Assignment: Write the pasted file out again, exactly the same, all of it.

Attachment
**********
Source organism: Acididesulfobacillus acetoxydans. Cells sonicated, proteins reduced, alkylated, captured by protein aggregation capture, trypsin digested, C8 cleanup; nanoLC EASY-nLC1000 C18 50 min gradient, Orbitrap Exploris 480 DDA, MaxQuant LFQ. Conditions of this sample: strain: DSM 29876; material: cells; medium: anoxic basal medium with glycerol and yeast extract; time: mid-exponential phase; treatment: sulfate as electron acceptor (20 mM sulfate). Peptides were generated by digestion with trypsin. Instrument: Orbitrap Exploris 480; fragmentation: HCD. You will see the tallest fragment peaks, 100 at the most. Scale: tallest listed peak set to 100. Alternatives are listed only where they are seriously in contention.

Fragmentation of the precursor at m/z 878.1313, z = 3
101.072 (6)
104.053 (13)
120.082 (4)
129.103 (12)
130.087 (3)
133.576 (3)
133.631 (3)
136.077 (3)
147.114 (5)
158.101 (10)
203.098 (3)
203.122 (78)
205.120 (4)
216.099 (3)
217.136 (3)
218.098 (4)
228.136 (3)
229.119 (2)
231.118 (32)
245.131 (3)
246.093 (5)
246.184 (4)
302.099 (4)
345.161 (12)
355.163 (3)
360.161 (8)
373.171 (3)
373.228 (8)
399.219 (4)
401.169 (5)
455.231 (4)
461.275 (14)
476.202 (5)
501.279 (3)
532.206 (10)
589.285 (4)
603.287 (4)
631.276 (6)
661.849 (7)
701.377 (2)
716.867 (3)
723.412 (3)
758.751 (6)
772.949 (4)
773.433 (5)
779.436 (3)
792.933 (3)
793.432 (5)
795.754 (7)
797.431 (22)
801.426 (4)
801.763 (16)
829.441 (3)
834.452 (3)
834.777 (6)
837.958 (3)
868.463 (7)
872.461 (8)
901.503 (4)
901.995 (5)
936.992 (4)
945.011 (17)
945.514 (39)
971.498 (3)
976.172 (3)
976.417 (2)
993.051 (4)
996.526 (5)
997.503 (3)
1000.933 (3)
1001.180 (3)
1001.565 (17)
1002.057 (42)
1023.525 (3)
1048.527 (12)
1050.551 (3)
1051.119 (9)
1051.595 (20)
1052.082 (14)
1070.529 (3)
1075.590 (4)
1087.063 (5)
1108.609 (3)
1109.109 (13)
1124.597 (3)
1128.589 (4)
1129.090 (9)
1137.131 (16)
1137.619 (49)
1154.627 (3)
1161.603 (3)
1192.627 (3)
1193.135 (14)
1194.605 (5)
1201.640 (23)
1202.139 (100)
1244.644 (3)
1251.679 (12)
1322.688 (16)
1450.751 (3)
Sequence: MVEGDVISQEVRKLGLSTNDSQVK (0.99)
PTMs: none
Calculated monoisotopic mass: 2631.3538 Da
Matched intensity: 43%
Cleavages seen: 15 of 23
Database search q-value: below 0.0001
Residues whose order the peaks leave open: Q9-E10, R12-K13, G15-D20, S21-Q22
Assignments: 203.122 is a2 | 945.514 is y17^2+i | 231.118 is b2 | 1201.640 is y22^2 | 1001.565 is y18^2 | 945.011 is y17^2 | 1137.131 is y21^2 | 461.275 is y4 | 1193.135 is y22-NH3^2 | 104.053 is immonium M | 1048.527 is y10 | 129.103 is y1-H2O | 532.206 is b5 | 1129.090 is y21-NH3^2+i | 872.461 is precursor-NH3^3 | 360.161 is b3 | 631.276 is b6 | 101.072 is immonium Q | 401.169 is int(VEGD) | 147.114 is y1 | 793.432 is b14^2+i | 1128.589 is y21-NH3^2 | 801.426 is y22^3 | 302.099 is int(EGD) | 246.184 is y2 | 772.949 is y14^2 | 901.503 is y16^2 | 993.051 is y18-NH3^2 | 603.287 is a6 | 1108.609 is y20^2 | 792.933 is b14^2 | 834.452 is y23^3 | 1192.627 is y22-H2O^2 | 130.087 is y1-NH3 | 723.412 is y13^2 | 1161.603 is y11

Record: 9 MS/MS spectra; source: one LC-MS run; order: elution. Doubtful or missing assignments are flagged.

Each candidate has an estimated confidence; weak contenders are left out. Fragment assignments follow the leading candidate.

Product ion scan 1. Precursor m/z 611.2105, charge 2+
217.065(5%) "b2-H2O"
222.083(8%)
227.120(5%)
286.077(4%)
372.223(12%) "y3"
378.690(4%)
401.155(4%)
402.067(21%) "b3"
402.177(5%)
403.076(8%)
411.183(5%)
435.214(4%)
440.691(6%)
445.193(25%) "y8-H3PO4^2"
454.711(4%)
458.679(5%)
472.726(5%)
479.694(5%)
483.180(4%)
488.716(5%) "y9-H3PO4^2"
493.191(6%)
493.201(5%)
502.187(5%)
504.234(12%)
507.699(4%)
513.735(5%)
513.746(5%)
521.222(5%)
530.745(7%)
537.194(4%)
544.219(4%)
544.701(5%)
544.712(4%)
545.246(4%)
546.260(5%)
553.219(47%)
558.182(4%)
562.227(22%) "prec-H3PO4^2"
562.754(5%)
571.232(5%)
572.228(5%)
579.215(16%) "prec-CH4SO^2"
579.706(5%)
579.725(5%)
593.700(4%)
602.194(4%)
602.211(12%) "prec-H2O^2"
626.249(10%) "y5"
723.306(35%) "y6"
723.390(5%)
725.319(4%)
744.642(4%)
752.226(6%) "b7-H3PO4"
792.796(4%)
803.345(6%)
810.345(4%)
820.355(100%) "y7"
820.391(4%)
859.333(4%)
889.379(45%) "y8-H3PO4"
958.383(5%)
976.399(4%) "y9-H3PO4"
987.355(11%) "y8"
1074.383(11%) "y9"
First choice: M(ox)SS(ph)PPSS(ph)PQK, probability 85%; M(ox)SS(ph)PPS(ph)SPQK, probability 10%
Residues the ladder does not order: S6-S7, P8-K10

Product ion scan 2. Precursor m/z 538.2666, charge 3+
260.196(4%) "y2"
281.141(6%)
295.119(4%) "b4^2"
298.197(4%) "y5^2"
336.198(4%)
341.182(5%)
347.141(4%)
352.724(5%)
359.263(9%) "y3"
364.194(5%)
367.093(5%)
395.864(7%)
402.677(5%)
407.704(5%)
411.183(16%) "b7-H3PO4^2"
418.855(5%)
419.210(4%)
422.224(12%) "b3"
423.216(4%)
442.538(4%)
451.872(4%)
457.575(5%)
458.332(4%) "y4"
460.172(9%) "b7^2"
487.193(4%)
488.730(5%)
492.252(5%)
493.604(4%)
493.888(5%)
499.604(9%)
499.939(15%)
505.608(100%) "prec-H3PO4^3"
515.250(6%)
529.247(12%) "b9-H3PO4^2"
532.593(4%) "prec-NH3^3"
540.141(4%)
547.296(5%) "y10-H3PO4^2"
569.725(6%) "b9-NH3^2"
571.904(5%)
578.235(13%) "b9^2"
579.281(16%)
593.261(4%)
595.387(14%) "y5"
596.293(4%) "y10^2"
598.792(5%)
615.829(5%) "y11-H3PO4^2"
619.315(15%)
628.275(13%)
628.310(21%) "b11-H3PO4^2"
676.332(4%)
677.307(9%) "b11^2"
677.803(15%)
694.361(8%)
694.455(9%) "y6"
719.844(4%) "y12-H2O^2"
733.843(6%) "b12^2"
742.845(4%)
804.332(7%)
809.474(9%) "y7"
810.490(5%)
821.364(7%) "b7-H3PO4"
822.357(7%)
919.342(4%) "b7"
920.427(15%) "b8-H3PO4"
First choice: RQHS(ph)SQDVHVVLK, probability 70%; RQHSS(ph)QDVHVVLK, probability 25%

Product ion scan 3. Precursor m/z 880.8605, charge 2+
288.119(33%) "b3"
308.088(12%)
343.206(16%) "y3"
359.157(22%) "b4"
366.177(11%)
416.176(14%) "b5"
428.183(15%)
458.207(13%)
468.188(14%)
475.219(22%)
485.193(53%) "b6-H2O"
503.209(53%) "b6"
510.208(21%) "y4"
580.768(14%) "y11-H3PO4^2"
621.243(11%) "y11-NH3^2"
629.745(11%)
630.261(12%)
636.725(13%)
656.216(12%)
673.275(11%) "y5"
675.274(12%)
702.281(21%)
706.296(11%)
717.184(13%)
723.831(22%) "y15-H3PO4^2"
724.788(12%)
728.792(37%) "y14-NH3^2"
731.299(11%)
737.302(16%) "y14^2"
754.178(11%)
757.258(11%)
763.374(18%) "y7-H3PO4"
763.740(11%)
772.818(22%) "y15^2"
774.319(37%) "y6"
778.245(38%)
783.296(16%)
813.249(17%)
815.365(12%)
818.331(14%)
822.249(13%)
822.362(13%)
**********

Source organism: Acididesulfobacillus acetoxydans. Cells sonicated, proteins reduced, alkylated, captured by protein aggregation capture, trypsin digested, C8 cleanup; nanoLC EASY-nLC1000 C18 50 min gradient, Orbitrap Exploris 480 DDA, MaxQuant LFQ. Conditions of this sample: strain: DSM 29876; material: cells; medium: anoxic basal medium with glycerol and yeast extract; time: mid-exponential phase; treatment: sulfate as electron acceptor (20 mM sulfate). Peptides were generated by digestion with trypsin. Instrument: Orbitrap Exploris 480; fragmentation: HCD. You will see the tallest fragment peaks, 100 at the most. Scale: tallest listed peak set to 100. Alternatives are listed only where they are seriously in contention.

Fragmentation of the precursor at m/z 878.1313, z = 3
101.072 (6)
104.053 (13)
120.082 (4)
129.103 (12)
130.087 (3)
133.576 (3)
133.631 (3)
136.077 (3)
147.114 (5)
158.101 (10)
203.098 (3)
203.122 (78)
205.120 (4)
216.099 (3)
217.136 (3)
218.098 (4)
228.136 (3)
229.119 (2)
231.118 (32)
245.131 (3)
246.093 (5)
246.184 (4)
302.099 (4)
345.161 (12)
355.163 (3)
360.161 (8)
373.171 (3)
373.228 (8)
399.219 (4)
401.169 (5)
455.231 (4)
461.275 (14)
476.202 (5)
501.279 (3)
532.206 (10)
589.285 (4)
603.287 (4)
631.276 (6)
661.849 (7)
701.377 (2)
716.867 (3)
723.412 (3)
758.751 (6)
772.949 (4)
773.433 (5)
779.436 (3)
792.933 (3)
793.432 (5)
795.754 (7)
797.431 (22)
801.426 (4)
801.763 (16)
829.441 (3)
834.452 (3)
834.777 (6)
837.958 (3)
868.463 (7)
872.461 (8)
901.503 (4)
901.995 (5)
936.992 (4)
945.011 (17)
945.514 (39)
971.498 (3)
976.172 (3)
976.417 (2)
993.051 (4)
996.526 (5)
997.503 (3)
1000.933 (3)
1001.180 (3)
1001.565 (17)
1002.057 (42)
1023.525 (3)
1048.527 (12)
1050.551 (3)
1051.119 (9)
1051.595 (20)
1052.082 (14)
1070.529 (3)
1075.590 (4)
1087.063 (5)
1108.609 (3)
1109.109 (13)
1124.597 (3)
1128.589 (4)
1129.090 (9)
1137.131 (16)
1137.619 (49)
1154.627 (3)
1161.603 (3)
1192.627 (3)
1193.135 (14)
1194.605 (5)
1201.640 (23)
1202.139 (100)
1244.644 (3)
1251.679 (12)
1322.688 (16)
1450.751 (3)
Sequence: MVEGDVISQEVRKLGLSTNDSQVK (0.99)
PTMs: none
Calculated monoisotopic mass: 2631.3538 Da
Matched intensity: 43%
Cleavages seen: 15 of 23
Database search q-value: below 0.0001
Residues whose order the peaks leave open: Q9-E10, R12-K13, G15-D20, S21-Q22
Assignments: 203.122 is a2 | 945.514 is y17^2+i | 231.118 is b2 | 1201.640 is y22^2 | 1001.565 is y18^2 | 945.011 is y17^2 | 1137.131 is y21^2 | 461.275 is y4 | 1193.135 is y22-NH3^2 | 104.053 is immonium M | 1048.527 is y10 | 129.103 is y1-H2O | 532.206 is b5 | 1129.090 is y21-NH3^2+i | 872.461 is precursor-NH3^3 | 360.161 is b3 | 631.276 is b6 | 101.072 is immonium Q | 401.169 is int(VEGD) | 147.114 is y1 | 793.432 is b14^2+i | 1128.589 is y21-NH3^2 | 801.426 is y22^3 | 302.099 is int(EGD) | 246.184 is y2 | 772.949 is y14^2 | 901.503 is y16^2 | 993.051 is y18-NH3^2 | 603.287 is a6 | 1108.609 is y20^2 | 792.933 is b14^2 | 834.452 is y23^3 | 1192.627 is y22-H2O^2 | 130.087 is y1-NH3 | 723.412 is y13^2 | 1161.603 is y11

Record: 9 MS/MS spectra; source: one LC-MS run; order: elution. Doubtful or missing assignments are flagged.

Each candidate has an estimated confidence; weak contenders are left out. Fragment assignments follow the leading candidate.

Product ion scan 1. Precursor m/z 611.2105, charge 2+
217.065(5%) "b2-H2O"
222.083(8%)
227.120(5%)
286.077(4%)
372.223(12%) "y3"
378.690(4%)
401.155(4%)
402.067(21%) "b3"
402.177(5%)
403.076(8%)
411.183(5%)
435.214(4%)
440.691(6%)
445.193(25%) "y8-H3PO4^2"
454.711(4%)
458.679(5%)
472.726(5%)
479.694(5%)
483.180(4%)
488.716(5%) "y9-H3PO4^2"
493.191(6%)
493.201(5%)
502.187(5%)
504.234(12%)
507.699(4%)
513.735(5%)
513.746(5%)
521.222(5%)
530.745(7%)
537.194(4%)
544.219(4%)
544.701(5%)
544.712(4%)
545.246(4%)
546.260(5%)
553.219(47%)
558.182(4%)
562.227(22%) "prec-H3PO4^2"
562.754(5%)
571.232(5%)
572.228(5%)
579.215(16%) "prec-CH4SO^2"
579.706(5%)
579.725(5%)
593.700(4%)
602.194(4%)
602.211(12%) "prec-H2O^2"
626.249(10%) "y5"
723.306(35%) "y6"
723.390(5%)
725.319(4%)
744.642(4%)
752.226(6%) "b7-H3PO4"
792.796(4%)
803.345(6%)
810.345(4%)
820.355(100%) "y7"
820.391(4%)
859.333(4%)
889.379(45%) "y8-H3PO4"
958.383(5%)
976.399(4%) "y9-H3PO4"
987.355(11%) "y8"
1074.383(11%) "y9"
First choice: M(ox)SS(ph)PPSS(ph)PQK, probability 85%; M(ox)SS(ph)PPS(ph)SPQK, probability 10%
Residues the ladder does not order: S6-S7, P8-K10

Product ion scan 2. Precursor m/z 538.2666, charge 3+
260.196(4%) "y2"
281.141(6%)
295.119(4%) "b4^2"
298.197(4%) "y5^2"
336.198(4%)
341.182(5%)
347.141(4%)
352.724(5%)
359.263(9%) "y3"
364.194(5%)
367.093(5%)
395.864(7%)
402.677(5%)
407.704(5%)
411.183(16%) "b7-H3PO4^2"
418.855(5%)
419.210(4%)
422.224(12%) "b3"
423.216(4%)
442.538(4%)
451.872(4%)
457.575(5%)
458.332(4%) "y4"
460.172(9%) "b7^2"
487.193(4%)
488.730(5%)
492.252(5%)
493.604(4%)
493.888(5%)
499.604(9%)
499.939(15%)
505.608(100%) "prec-H3PO4^3"
515.250(6%)
529.247(12%) "b9-H3PO4^2"
532.593(4%) "prec-NH3^3"
540.141(4%)
547.296(5%) "y10-H3PO4^2"
569.725(6%) "b9-NH3^2"
571.904(5%)
578.235(13%) "b9^2"
579.281(16%)
593.261(4%)
595.387(14%) "y5"
596.293(4%) "y10^2"
598.792(5%)
615.829(5%) "y11-H3PO4^2"
619.315(15%)
628.275(13%)
628.310(21%) "b11-H3PO4^2"
676.332(4%)
677.307(9%) "b11^2"
677.803(15%)
694.361(8%)
694.455(9%) "y6"
719.844(4%) "y12-H2O^2"
733.843(6%) "b12^2"
742.845(4%)
804.332(7%)
809.474(9%) "y7"
810.490(5%)
821.364(7%) "b7-H3PO4"
822.357(7%)
919.342(4%) "b7"
920.427(15%) "b8-H3PO4"
First choice: RQHS(ph)SQDVHVVLK, probability 70%; RQHSS(ph)QDVHVVLK, probability 25%

Product ion scan 3. Precursor m/z 880.8605, charge 2+
288.119(33%) "b3"
308.088(12%)
343.206(16%) "y3"
359.157(22%) "b4"
366.177(11%)
416.176(14%) "b5"
428.183(15%)
458.207(13%)
468.188(14%)
475.219(22%)
485.193(53%) "b6-H2O"
503.209(53%) "b6"
510.208(21%) "y4"
580.768(14%) "y11-H3PO4^2"
621.243(11%) "y11-NH3^2"
629.745(11%)
630.261(12%)
636.725(13%)
656.216(12%)
673.275(11%) "y5"
675.274(12%)
702.281(21%)
706.296(11%)
717.184(13%)
723.831(22%) "y15-H3PO4^2"
724.788(12%)
728.792(37%) "y14-NH3^2"
731.299(11%)
737.302(16%) "y14^2"
754.178(11%)
757.258(11%)
763.374(18%) "y7-H3PO4"
763.740(11%)
772.818(22%) "y15^2"
774.319(37%) "y6"
778.245(38%)
783.296(16%)
813.249(17%)
815.365(12%)
818.331(14%)
822.249(13%)
822.362(13%)